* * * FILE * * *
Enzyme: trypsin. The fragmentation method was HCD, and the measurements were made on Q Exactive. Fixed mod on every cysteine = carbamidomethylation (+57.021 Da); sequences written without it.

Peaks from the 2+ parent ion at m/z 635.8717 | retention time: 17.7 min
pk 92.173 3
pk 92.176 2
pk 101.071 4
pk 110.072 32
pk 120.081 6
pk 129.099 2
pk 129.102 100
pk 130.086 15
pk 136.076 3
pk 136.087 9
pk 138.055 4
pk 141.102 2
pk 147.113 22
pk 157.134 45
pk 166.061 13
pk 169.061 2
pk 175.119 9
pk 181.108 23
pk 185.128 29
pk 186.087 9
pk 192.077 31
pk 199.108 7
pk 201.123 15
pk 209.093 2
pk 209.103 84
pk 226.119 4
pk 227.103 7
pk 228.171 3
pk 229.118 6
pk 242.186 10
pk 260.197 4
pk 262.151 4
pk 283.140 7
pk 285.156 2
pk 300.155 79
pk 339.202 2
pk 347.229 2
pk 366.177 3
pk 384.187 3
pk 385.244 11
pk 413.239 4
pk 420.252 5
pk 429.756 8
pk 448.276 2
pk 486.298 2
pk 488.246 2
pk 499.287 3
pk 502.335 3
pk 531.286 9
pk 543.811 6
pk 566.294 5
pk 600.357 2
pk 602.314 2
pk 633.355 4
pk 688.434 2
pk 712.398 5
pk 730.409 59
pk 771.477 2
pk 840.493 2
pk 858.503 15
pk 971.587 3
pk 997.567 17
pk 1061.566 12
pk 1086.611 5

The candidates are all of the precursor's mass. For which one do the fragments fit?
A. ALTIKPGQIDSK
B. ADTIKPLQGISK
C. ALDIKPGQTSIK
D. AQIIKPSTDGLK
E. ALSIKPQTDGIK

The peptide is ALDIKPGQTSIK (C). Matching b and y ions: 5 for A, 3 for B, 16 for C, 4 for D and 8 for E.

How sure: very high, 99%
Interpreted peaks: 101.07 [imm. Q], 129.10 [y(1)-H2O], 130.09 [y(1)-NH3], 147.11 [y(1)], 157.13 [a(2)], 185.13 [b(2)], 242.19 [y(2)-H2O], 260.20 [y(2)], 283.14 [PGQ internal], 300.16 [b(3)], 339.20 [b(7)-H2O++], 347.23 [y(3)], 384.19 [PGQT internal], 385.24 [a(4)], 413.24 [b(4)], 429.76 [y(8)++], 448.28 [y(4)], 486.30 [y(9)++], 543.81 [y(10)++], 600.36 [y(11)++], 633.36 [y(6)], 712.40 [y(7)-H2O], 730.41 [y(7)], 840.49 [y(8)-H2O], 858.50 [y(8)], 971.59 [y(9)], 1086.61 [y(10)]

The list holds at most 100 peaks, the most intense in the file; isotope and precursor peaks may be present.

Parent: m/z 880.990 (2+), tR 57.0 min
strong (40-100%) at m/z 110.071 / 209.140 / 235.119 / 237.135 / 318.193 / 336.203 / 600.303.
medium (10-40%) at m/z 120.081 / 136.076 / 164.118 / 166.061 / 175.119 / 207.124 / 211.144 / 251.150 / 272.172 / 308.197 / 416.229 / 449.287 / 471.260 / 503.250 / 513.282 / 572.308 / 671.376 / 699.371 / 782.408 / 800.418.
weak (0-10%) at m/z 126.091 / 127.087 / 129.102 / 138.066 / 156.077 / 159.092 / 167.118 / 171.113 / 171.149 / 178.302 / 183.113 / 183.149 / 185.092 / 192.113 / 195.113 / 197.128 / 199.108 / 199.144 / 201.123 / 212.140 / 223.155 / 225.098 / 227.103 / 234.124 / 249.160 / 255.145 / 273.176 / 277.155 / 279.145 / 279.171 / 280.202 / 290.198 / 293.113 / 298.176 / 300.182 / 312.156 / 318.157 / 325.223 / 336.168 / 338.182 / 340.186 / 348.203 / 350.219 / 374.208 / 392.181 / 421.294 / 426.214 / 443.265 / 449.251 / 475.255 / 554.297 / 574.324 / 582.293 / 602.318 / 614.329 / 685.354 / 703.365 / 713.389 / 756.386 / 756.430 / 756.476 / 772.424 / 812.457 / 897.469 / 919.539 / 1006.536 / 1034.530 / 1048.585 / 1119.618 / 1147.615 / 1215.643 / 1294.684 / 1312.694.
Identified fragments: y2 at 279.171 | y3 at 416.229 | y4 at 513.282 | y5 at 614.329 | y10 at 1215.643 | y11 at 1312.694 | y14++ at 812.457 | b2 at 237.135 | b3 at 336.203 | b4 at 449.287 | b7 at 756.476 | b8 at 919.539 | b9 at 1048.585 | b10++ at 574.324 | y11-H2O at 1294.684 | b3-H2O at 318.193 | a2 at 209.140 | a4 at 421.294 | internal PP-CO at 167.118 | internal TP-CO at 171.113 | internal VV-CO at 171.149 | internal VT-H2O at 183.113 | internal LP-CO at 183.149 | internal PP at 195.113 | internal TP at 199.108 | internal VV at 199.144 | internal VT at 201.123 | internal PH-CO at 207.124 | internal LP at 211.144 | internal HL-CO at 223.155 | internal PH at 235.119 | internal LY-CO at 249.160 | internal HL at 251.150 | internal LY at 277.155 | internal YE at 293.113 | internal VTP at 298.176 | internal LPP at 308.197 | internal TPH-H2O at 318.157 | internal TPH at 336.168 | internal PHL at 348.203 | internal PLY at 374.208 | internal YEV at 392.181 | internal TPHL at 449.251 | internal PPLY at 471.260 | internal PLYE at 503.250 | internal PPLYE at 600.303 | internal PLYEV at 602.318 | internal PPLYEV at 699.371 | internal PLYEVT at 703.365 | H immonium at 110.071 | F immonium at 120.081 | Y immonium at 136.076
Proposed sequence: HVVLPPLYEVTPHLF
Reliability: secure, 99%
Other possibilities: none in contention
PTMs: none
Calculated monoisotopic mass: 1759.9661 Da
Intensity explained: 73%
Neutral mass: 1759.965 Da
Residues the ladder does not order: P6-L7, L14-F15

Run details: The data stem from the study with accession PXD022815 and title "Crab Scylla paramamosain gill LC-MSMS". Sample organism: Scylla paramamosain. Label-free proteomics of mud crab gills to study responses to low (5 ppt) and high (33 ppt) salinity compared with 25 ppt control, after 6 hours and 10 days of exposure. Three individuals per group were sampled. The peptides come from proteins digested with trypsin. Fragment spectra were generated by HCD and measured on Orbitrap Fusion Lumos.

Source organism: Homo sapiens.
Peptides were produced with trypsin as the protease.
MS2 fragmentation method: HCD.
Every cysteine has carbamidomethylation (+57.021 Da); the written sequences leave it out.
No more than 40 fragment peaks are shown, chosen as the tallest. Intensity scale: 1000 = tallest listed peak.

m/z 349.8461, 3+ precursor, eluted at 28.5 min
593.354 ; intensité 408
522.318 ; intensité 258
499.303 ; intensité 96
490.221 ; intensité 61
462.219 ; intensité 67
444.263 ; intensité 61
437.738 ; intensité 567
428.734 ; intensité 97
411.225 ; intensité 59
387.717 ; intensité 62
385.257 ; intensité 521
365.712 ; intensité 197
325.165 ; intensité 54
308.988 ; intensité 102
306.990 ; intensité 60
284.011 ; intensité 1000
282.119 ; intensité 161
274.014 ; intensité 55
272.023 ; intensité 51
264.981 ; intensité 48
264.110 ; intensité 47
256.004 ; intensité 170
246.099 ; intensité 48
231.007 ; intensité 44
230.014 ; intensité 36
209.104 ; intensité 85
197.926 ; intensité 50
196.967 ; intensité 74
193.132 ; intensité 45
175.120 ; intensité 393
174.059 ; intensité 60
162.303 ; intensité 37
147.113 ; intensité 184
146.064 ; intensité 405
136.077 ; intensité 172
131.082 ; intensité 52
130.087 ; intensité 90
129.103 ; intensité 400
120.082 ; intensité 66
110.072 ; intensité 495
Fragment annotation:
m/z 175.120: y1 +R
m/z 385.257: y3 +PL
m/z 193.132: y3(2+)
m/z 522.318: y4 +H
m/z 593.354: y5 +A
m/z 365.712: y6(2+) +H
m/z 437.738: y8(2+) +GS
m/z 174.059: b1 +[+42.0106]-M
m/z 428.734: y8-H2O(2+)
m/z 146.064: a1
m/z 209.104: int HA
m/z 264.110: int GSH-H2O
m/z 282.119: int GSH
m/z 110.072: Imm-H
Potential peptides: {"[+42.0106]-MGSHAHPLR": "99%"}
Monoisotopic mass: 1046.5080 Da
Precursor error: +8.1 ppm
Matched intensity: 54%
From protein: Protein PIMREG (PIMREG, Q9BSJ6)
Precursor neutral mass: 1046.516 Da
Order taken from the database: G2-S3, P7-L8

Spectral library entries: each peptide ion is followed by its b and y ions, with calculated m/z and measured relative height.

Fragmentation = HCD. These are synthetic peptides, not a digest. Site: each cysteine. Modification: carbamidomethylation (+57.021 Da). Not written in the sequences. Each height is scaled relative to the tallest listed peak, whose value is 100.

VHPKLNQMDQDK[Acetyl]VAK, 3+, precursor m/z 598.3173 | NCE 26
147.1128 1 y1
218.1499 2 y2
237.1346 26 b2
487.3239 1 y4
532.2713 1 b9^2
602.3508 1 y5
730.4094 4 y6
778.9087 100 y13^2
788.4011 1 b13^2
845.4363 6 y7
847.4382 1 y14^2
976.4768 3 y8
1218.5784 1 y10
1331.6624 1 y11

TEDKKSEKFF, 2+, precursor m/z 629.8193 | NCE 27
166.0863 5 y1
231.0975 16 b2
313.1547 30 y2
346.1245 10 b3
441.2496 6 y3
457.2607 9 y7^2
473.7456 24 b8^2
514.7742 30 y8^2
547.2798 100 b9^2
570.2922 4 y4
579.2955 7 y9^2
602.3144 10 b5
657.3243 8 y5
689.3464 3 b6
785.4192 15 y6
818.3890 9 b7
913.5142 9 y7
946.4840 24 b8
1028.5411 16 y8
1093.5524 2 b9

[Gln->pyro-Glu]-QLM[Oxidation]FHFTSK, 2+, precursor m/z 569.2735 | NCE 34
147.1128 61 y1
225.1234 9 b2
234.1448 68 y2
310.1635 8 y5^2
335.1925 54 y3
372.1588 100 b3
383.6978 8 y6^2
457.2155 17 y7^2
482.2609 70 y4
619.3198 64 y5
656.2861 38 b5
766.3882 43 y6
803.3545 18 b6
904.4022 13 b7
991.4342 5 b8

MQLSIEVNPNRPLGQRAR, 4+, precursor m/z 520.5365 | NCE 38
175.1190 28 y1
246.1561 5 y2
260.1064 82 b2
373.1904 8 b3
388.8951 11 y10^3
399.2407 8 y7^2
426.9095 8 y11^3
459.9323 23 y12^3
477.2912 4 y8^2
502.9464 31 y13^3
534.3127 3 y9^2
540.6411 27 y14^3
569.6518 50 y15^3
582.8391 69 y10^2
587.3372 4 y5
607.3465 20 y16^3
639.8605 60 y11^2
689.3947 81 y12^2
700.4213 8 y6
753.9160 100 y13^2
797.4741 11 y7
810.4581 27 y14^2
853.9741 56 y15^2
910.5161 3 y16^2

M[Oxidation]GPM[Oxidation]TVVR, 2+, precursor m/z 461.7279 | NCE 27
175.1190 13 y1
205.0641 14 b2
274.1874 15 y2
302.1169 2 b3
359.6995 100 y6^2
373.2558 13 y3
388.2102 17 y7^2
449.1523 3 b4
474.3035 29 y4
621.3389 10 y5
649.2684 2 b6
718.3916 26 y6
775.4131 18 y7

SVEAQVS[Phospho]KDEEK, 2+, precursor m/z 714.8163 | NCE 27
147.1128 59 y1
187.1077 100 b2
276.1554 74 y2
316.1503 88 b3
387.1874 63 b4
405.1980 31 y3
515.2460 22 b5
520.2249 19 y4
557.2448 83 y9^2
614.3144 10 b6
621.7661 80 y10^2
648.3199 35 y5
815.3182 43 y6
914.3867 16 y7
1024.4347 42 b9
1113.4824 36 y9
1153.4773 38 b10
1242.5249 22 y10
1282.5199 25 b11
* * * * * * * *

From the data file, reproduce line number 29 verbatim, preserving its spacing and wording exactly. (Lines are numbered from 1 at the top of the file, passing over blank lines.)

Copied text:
pk 227.103 7